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Motorola Mobility Foundation Donates $150k to Chicago Public Library Foundation

When Motorola Mobility opened its new headquarters in downtown Chicago last week, the Chicago Public Library (C.P.L.) announced that the Motorola Mobility Foundation “awarded a generous $150,000 grant to the Chicago Public Library Foundation, which will fund CPL’s Maker Lab through June 2015. As the first free public maker space in Chicago, the Maker Lab at Harold Washington Library Center offers patrons an introduction to the latest technology and equipment that are enabling new forms of personal manufacturing and business opportunities. In November 2013, the Chicago Innovation Awards recognized CPL’s Maker Lab as an innovative new service product brought to public service.”

“I want to thank Motorola Mobility and its Foundation for recognizing the work we are doing at Chicago Public Library to expand the public’s access to 21st century ideas and information,” said Library Commissioner Brian Bannon. “Our Maker Lab has already served more than 42,000 visitors in just 10 months, and this gift from the Motorola Mobility Foundation and our Foundation will allow us to offer thousands more patrons hands-on experience with the latest in 3D software and advance manufacturing technology.”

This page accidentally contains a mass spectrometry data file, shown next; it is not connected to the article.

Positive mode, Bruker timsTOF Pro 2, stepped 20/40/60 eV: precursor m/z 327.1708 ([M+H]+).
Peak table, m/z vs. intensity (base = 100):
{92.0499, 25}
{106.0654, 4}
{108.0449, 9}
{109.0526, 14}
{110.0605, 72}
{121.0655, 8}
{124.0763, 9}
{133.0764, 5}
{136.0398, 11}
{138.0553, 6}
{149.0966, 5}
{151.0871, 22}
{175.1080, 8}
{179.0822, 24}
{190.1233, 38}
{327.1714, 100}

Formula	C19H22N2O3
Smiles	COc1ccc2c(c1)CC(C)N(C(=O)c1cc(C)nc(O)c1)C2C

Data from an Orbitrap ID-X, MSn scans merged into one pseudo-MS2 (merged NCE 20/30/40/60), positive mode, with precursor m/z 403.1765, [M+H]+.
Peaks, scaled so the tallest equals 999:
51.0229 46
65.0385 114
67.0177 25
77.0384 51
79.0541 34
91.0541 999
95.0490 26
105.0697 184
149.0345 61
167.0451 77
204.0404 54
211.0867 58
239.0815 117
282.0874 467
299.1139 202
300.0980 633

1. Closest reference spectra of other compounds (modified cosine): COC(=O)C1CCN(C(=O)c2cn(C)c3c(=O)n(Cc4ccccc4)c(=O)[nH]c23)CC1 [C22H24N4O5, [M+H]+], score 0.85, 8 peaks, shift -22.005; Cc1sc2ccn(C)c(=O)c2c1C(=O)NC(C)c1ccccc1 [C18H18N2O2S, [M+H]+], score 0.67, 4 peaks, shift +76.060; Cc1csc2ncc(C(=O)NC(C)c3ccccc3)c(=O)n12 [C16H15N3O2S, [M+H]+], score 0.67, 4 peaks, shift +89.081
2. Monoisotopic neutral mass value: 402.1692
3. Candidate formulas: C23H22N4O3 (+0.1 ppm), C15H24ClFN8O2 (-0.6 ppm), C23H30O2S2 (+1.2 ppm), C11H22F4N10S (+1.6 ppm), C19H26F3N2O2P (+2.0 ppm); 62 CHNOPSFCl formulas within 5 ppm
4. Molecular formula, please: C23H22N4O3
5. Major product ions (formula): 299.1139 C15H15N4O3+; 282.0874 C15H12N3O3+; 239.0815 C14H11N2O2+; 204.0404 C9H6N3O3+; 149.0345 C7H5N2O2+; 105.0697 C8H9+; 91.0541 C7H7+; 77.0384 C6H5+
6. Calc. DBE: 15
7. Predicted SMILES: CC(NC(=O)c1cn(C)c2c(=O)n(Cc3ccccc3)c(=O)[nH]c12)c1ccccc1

On Tuesday, April 22, 2014, Mayor Rahm Emanuel joined Motorola Mobility leadership at the public unveiling of the company’s global headquarters in the Merchandise Mart. In July of 2012, Motorola Mobility announced its relocation from north suburban Libertyville, Illinois to Chicago. Motorola Mobility is one of twenty-seven headquarters that has relocated to Chicago during Mayor Emanuel’s tenure, and it will bring 2,000 jobs to the city.

“The city is thrilled to welcome Motorola Mobility back to downtown Chicago,” said Mayor Emanuel. “As a global leader of the rapidly growing technology industry, Motorola Mobility will now have access our exceptional workforce, transportation system and business climate. Motorola Mobility will act as a major economic engine, bringing 2,000 jobs to the city.”

“Today is a special homecoming for Motorola,” said Rick Osterloh, President, Motorola Mobility, LLC. “We got our start in Chicago 86 years ago, and we’re excited to bring a resurgent Motorola back to a city that has become a true global center of talent and technology.”

Founded in Chicago over eighty years ago, Motorola Mobility returns to the city after thirty-eight years in Libertyville. The company is now the Merchandise Mart’s largest tenant and occupies more than 600,000 square feet on the top four floors and the rooftop. The building and the Motorola Offices are LEED Gold certified.